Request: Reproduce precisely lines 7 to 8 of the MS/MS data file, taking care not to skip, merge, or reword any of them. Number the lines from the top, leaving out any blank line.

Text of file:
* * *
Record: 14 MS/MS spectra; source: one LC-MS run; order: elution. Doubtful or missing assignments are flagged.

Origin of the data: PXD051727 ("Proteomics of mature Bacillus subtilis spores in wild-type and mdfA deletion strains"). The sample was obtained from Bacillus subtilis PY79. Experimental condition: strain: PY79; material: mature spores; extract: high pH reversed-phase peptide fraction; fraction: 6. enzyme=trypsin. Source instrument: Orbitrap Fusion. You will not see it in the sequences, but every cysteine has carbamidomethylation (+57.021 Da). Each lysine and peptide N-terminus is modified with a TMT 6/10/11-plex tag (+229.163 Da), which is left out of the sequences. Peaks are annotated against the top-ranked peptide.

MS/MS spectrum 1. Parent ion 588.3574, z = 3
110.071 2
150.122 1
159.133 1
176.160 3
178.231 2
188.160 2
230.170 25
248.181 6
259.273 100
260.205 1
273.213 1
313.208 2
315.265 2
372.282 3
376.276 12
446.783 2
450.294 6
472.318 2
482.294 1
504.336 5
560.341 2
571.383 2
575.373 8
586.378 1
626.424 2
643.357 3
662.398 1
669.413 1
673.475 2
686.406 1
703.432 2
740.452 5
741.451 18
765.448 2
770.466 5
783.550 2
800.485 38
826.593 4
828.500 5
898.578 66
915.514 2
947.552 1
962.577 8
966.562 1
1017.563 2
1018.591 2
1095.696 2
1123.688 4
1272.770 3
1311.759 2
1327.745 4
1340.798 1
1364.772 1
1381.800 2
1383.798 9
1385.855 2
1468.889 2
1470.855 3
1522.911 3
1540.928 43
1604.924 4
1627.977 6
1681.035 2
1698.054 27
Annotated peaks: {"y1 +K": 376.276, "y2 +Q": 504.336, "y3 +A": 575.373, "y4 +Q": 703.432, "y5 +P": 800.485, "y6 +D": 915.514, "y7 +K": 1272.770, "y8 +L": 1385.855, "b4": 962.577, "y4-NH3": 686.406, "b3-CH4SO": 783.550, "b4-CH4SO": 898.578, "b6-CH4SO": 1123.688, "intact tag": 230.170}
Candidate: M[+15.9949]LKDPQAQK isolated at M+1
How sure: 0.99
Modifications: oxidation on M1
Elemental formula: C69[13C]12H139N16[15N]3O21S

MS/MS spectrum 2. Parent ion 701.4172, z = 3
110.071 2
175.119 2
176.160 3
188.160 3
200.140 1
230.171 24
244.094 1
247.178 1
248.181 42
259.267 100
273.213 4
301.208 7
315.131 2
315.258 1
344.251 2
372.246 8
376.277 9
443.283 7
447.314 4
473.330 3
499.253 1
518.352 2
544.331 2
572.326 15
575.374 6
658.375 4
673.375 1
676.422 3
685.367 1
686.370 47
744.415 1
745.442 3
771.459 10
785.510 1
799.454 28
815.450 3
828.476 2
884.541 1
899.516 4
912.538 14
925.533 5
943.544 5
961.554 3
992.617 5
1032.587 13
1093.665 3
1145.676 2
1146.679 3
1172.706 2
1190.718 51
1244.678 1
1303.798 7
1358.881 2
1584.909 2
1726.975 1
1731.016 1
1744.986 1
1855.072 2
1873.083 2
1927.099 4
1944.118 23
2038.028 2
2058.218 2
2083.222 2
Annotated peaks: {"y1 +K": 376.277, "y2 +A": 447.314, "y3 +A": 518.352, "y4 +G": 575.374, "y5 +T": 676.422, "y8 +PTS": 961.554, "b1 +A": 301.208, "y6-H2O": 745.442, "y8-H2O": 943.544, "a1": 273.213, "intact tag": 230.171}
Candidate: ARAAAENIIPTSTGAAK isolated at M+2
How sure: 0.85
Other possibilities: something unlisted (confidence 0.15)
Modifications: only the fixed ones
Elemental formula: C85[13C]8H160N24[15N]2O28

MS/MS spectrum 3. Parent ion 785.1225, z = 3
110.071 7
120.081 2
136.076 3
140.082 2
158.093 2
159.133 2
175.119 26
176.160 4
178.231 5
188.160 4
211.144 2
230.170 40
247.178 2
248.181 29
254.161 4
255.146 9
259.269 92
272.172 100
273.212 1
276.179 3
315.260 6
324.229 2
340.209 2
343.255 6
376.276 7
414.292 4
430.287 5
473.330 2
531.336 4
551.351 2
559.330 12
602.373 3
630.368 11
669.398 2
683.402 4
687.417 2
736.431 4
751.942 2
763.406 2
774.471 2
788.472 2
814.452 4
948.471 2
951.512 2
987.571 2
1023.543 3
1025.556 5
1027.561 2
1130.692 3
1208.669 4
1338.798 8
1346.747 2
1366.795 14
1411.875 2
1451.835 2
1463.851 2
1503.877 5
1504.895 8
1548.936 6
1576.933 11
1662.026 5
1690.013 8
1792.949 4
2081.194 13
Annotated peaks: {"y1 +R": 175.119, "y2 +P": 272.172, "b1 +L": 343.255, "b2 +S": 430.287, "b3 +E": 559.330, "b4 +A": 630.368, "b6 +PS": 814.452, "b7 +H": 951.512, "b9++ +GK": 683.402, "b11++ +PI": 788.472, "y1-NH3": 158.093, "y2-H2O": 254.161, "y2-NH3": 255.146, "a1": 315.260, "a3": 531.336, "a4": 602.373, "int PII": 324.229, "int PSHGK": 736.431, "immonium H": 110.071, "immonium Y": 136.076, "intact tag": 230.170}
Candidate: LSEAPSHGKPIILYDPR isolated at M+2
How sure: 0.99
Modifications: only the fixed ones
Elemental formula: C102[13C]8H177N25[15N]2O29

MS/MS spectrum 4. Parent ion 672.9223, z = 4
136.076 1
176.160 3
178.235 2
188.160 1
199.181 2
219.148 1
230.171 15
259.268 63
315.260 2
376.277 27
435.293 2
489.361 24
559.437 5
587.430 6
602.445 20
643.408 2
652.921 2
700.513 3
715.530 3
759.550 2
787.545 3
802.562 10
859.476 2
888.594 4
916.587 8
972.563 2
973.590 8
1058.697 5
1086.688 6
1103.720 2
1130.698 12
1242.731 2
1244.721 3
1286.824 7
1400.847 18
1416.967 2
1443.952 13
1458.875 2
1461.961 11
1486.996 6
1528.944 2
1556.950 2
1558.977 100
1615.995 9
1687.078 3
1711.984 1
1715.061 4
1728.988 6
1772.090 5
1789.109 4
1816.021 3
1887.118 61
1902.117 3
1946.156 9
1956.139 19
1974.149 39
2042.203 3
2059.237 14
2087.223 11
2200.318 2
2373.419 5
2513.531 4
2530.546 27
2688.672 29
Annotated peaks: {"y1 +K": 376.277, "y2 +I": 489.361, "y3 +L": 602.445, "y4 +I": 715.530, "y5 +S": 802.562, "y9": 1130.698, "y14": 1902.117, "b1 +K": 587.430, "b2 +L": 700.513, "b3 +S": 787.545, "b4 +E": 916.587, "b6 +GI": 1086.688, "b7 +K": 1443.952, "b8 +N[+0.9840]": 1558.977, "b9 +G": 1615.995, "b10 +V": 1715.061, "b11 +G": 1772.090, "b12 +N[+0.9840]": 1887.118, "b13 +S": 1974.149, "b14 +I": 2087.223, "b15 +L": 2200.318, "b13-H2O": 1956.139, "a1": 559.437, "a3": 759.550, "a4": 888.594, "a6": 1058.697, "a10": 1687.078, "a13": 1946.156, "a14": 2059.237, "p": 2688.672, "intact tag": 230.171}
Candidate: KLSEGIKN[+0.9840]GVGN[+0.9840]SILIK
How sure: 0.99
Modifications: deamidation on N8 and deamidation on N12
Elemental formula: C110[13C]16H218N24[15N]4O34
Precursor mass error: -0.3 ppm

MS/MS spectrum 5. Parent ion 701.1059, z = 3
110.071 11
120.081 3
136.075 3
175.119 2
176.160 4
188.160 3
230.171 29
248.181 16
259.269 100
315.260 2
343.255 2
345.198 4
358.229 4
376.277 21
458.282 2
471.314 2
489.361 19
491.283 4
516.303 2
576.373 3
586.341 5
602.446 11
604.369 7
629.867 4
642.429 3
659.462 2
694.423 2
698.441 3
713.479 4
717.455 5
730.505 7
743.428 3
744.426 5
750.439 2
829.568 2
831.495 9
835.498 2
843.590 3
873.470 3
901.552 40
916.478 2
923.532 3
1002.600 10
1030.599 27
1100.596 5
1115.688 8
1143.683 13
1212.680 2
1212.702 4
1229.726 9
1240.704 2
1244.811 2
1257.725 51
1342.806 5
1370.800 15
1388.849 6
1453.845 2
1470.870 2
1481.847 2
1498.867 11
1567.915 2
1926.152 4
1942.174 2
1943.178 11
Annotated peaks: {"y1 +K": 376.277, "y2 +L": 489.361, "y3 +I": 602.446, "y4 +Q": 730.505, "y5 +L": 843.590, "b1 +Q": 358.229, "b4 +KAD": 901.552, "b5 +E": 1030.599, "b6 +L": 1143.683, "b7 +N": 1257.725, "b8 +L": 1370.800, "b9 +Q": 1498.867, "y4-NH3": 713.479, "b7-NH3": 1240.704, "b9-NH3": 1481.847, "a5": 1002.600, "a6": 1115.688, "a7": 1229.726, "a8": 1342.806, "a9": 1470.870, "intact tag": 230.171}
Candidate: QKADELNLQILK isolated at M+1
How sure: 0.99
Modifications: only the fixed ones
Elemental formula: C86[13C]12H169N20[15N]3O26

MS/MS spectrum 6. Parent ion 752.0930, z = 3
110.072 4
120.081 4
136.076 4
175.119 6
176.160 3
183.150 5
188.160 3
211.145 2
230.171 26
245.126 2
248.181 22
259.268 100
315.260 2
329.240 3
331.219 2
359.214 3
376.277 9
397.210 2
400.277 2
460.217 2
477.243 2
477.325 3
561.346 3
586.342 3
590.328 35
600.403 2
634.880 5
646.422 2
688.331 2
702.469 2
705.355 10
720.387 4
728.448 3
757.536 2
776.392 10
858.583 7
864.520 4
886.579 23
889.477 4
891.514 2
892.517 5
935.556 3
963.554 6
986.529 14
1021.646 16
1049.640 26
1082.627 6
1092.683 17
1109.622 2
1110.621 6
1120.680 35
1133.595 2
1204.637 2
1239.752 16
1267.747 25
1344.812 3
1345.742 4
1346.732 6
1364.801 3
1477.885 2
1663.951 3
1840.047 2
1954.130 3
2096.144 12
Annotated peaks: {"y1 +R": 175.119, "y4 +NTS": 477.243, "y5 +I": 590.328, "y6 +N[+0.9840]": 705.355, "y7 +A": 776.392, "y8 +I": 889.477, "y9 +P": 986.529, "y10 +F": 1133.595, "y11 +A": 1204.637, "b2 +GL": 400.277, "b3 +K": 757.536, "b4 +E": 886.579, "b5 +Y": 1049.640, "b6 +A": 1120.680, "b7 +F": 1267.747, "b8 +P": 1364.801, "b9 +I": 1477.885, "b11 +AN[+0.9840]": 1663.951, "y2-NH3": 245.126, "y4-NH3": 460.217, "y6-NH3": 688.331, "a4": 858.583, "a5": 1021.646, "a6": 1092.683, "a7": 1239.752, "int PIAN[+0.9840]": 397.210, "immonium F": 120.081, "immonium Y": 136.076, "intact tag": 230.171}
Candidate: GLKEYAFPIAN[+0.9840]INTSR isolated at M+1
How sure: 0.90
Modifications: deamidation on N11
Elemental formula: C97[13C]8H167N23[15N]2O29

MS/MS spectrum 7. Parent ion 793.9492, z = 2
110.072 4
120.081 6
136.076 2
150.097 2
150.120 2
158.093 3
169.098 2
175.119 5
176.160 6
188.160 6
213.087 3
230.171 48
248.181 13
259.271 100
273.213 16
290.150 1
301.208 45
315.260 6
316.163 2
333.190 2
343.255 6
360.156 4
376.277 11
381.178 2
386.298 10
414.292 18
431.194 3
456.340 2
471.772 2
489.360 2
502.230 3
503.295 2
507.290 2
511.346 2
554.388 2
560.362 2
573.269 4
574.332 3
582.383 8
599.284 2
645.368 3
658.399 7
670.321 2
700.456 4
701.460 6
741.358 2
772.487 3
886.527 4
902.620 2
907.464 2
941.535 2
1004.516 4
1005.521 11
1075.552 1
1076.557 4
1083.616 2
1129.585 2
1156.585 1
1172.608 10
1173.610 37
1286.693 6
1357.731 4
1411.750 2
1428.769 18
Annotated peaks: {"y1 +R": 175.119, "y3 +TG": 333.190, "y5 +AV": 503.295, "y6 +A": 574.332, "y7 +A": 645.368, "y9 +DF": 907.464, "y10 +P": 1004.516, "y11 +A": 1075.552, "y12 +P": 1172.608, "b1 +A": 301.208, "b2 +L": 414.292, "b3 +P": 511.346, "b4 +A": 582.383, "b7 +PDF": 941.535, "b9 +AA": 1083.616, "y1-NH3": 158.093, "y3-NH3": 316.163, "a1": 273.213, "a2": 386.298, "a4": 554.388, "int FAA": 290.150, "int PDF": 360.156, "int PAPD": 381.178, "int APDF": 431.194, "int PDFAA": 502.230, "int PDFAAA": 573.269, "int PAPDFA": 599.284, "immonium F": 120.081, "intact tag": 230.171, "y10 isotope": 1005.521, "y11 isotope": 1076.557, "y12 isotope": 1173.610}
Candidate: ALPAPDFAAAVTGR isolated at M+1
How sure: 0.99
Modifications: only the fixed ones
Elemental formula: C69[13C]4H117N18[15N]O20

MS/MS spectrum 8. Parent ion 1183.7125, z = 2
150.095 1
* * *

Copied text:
176.160 3
178.231 2